Eventually, knowing he can do nothing more, he runs back to his trench. He stays in the combat zone all morning, ignoring an order to report to HQ, finally returning that afternoon to face the blithering rage of his colonel. His little excursion, it turns out, had forced a delay in a planned artillery bombardment while they waited for “Sherston’s patrol” to come back. So his actions were, in a sense, counterproductive. But how many of his comrades must have felt much-needed encouragement when they learned of the deed?
More and more, as the Somme campaign drags on, Sherston struggles with a sense of helplessness in the face of interminable war. One evening he takes a stroll, watching the pale orange beams of the sun streaming down on a fading, melancholy landscape. “For me that evening expressed the indeterminate tragedy which was moving, with agony on agony, toward the autumn.” (82) As a solitary observer, he can do nothing to stop the war, he feels, but only observe an Armageddon that surpasses understanding.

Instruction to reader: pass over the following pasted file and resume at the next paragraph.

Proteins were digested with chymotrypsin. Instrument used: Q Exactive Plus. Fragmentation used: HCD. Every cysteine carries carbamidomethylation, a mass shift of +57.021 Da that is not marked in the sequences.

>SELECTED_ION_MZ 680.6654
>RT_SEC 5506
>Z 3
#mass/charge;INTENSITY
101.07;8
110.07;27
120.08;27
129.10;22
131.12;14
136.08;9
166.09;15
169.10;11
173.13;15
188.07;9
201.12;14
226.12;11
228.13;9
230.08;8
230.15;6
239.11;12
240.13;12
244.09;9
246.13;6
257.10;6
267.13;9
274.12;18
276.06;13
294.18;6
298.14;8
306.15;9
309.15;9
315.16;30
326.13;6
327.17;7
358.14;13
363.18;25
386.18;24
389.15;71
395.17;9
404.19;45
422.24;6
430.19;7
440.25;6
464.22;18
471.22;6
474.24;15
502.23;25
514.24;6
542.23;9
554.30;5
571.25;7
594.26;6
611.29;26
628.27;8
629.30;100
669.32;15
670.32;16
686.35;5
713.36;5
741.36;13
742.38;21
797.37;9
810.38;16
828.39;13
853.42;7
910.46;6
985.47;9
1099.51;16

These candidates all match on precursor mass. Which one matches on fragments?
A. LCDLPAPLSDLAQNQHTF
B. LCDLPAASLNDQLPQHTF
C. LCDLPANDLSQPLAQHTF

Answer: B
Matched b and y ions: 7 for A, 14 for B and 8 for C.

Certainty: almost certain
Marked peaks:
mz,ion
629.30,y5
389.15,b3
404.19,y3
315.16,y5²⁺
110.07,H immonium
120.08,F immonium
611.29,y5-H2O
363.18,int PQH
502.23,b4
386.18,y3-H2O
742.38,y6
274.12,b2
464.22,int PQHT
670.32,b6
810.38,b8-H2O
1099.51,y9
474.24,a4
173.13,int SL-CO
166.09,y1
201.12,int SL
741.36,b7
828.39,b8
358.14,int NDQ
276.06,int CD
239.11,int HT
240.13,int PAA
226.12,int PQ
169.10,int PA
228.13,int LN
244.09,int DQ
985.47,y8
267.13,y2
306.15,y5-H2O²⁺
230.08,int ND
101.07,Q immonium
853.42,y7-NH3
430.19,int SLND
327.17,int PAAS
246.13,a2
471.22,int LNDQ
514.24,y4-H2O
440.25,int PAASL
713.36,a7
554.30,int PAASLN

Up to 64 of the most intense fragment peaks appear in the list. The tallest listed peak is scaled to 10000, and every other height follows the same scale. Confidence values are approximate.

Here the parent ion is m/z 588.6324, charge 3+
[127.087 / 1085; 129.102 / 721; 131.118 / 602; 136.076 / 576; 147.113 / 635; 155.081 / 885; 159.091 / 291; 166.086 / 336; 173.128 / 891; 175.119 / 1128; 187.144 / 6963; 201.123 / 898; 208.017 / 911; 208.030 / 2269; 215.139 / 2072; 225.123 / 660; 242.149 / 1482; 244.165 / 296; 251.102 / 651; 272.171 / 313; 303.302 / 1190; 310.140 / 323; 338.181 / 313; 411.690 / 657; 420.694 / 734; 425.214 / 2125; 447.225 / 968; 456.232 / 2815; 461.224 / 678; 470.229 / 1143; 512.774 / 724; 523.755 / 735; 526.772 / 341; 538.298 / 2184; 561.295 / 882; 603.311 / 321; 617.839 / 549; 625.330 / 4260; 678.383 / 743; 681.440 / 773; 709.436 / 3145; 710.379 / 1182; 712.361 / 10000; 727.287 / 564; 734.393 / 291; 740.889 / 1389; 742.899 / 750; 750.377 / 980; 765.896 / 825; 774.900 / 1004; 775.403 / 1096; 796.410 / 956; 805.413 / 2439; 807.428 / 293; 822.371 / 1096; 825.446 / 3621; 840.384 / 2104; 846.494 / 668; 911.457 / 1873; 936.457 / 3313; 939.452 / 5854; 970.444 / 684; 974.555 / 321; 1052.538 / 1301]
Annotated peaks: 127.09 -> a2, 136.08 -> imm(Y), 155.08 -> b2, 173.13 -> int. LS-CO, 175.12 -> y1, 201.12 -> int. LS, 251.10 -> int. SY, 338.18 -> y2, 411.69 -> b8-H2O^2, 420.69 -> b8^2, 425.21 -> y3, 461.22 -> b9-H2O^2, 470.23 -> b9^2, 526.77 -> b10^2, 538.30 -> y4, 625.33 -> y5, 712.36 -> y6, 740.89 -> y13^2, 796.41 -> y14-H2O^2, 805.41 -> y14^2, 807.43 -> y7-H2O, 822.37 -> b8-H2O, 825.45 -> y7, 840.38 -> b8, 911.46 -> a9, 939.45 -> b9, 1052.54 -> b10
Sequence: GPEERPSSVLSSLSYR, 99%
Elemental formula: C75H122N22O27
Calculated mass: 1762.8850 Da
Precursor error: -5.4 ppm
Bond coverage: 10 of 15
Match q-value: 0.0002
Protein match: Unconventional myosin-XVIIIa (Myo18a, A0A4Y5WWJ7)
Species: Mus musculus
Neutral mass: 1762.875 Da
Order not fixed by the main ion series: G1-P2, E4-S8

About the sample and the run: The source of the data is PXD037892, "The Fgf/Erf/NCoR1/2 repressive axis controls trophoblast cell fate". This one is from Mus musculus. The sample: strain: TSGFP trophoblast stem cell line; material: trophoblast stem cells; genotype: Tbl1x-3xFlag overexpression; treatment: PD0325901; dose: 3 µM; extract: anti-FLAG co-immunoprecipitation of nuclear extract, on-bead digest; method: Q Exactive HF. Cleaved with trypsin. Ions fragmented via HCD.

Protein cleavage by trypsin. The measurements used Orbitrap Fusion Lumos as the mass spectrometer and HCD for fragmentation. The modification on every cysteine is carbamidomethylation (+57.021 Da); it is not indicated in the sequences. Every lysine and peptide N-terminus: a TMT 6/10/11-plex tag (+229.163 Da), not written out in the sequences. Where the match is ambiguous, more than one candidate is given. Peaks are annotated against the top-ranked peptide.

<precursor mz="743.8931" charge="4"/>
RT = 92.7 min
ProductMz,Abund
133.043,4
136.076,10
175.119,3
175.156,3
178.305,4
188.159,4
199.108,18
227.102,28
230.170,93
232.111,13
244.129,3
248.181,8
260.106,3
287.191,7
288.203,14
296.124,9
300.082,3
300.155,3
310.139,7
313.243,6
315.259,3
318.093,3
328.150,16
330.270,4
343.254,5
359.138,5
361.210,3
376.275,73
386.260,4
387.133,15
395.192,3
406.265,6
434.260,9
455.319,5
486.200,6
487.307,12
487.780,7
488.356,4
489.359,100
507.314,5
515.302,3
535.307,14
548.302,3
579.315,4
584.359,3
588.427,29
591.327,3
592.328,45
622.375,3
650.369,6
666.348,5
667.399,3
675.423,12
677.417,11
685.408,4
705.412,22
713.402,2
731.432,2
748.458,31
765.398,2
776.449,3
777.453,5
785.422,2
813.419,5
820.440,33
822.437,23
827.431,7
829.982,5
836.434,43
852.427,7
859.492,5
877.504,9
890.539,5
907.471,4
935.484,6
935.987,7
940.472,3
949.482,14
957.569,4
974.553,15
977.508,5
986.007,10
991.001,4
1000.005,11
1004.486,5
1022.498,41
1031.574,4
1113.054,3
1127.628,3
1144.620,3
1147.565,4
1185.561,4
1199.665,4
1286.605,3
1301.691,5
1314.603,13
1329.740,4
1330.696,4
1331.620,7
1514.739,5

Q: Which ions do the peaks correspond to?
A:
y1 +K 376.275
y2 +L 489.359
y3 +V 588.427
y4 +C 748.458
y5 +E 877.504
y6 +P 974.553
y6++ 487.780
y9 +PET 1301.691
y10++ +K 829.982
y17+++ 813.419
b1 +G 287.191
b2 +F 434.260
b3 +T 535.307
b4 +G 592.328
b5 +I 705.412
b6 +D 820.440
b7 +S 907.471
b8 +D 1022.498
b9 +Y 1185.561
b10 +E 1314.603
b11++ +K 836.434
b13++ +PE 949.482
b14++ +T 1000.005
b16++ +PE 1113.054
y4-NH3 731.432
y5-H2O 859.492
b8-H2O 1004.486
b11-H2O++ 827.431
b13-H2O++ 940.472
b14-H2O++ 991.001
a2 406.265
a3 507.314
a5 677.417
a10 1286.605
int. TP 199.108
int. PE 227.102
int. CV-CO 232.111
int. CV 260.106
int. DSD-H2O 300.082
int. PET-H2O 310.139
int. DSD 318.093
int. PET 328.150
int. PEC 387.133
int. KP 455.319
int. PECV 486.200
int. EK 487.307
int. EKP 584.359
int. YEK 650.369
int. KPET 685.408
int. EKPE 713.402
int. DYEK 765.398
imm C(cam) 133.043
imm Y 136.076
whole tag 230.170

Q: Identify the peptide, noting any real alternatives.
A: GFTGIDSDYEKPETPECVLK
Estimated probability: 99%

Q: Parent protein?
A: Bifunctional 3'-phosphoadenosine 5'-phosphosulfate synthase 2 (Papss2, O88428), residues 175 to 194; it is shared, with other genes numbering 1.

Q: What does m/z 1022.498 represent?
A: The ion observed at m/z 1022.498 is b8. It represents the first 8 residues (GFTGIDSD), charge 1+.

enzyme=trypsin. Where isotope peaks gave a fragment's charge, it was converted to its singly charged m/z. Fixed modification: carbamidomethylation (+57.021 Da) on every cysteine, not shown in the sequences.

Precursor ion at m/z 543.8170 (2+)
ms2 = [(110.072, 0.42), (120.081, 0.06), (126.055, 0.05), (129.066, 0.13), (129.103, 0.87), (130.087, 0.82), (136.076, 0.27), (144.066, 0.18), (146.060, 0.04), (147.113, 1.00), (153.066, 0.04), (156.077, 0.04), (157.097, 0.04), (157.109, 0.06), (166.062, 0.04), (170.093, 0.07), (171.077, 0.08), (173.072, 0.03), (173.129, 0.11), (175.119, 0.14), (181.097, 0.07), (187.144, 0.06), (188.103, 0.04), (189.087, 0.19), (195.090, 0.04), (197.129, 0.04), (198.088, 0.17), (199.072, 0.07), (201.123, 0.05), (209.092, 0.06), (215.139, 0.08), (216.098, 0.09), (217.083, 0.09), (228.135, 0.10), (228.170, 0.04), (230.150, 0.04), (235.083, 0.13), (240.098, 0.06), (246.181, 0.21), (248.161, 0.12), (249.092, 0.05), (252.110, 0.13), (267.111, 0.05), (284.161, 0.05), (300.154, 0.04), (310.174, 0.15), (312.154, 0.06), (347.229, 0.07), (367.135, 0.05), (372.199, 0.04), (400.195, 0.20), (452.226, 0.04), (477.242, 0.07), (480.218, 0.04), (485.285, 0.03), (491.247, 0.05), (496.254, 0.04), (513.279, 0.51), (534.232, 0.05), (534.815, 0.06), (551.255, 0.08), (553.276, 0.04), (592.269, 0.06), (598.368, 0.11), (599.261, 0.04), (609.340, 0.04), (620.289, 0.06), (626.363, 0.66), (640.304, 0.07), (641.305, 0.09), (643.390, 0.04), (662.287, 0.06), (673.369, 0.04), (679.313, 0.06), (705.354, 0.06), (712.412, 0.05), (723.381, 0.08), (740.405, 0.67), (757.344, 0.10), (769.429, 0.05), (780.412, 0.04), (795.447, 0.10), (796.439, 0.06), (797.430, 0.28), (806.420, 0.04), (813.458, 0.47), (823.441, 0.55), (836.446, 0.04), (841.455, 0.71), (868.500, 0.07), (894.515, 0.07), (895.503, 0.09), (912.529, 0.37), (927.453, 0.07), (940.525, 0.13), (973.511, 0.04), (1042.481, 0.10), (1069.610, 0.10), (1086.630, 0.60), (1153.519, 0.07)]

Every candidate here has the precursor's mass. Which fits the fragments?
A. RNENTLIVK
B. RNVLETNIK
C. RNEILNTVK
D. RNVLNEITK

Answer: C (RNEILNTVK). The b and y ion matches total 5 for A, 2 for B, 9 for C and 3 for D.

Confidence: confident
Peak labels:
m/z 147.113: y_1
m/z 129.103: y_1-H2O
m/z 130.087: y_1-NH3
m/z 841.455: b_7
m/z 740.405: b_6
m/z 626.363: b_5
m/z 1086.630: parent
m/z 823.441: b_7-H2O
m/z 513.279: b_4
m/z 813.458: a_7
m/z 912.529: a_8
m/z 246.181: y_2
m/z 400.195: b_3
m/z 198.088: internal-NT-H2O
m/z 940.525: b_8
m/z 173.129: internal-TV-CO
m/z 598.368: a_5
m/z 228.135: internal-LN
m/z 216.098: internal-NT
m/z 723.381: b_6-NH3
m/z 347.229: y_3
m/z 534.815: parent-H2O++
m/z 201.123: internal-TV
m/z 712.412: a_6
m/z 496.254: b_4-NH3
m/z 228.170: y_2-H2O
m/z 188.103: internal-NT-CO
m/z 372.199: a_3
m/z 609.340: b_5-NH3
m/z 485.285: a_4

At the end of the summer he is invalided out with a severe case of enteritis. Given his praiseworthy record—he has by now earned a Military Cross—he is allowed a generous leave back in England. Once there, he finds himself matching the attitudes of civilians back home against the actualities of war. At the hospital he observes a father-son pair who embody this disjunction. The solicitous father comes every day to wheel his sullen son across the lawn. The son has lost a leg, and often glares at his father. But the father is proud of his boy. “I heard him telling one of the nurses how splendidly the boy had done in the Gommecourt attack, showing her a letter, too, probably from the boy’s colonel. I wondered whether he had ever allowed himself to find out that the Gommecourt show had been nothing but a massacre of good troops.” (95)